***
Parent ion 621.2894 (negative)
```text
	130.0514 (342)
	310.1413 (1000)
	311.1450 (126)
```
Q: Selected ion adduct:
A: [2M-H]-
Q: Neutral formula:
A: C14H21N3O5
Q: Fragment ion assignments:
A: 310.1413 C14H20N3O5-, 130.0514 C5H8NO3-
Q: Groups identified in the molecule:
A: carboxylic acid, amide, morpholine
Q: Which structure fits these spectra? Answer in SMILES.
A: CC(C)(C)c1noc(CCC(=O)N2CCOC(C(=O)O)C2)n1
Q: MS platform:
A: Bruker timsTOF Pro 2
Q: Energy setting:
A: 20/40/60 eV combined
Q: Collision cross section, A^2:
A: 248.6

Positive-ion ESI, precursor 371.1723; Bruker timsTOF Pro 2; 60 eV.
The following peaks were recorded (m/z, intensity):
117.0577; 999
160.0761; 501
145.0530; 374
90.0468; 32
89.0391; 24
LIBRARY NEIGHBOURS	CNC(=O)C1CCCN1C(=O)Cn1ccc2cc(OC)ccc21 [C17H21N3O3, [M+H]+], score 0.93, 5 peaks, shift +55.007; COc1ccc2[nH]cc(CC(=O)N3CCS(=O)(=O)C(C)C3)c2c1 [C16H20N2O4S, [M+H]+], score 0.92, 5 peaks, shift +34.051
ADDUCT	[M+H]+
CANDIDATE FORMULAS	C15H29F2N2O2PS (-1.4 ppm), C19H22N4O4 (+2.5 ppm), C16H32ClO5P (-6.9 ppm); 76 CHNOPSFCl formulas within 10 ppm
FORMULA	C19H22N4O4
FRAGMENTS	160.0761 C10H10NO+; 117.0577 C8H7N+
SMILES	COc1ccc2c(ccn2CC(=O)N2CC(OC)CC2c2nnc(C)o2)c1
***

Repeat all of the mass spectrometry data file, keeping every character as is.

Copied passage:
Parent ion 621.2894 (negative)
```text
	130.0514 (342)
	310.1413 (1000)
	311.1450 (126)
```
Q: Selected ion adduct:
A: [2M-H]-
Q: Neutral formula:
A: C14H21N3O5
Q: Fragment ion assignments:
A: 310.1413 C14H20N3O5-, 130.0514 C5H8NO3-
Q: Groups identified in the molecule:
A: carboxylic acid, amide, morpholine
Q: Which structure fits these spectra? Answer in SMILES.
A: CC(C)(C)c1noc(CCC(=O)N2CCOC(C(=O)O)C2)n1
Q: MS platform:
A: Bruker timsTOF Pro 2
Q: Energy setting:
A: 20/40/60 eV combined
Q: Collision cross section, A^2:
A: 248.6

Positive-ion ESI, precursor 371.1723; Bruker timsTOF Pro 2; 60 eV.
The following peaks were recorded (m/z, intensity):
117.0577; 999
160.0761; 501
145.0530; 374
90.0468; 32
89.0391; 24
LIBRARY NEIGHBOURS	CNC(=O)C1CCCN1C(=O)Cn1ccc2cc(OC)ccc21 [C17H21N3O3, [M+H]+], score 0.93, 5 peaks, shift +55.007; COc1ccc2[nH]cc(CC(=O)N3CCS(=O)(=O)C(C)C3)c2c1 [C16H20N2O4S, [M+H]+], score 0.92, 5 peaks, shift +34.051
ADDUCT	[M+H]+
CANDIDATE FORMULAS	C15H29F2N2O2PS (-1.4 ppm), C19H22N4O4 (+2.5 ppm), C16H32ClO5P (-6.9 ppm); 76 CHNOPSFCl formulas within 10 ppm
FORMULA	C19H22N4O4
FRAGMENTS	160.0761 C10H10NO+; 117.0577 C8H7N+
SMILES	COc1ccc2c(ccn2CC(=O)N2CC(OC)CC2c2nnc(C)o2)c1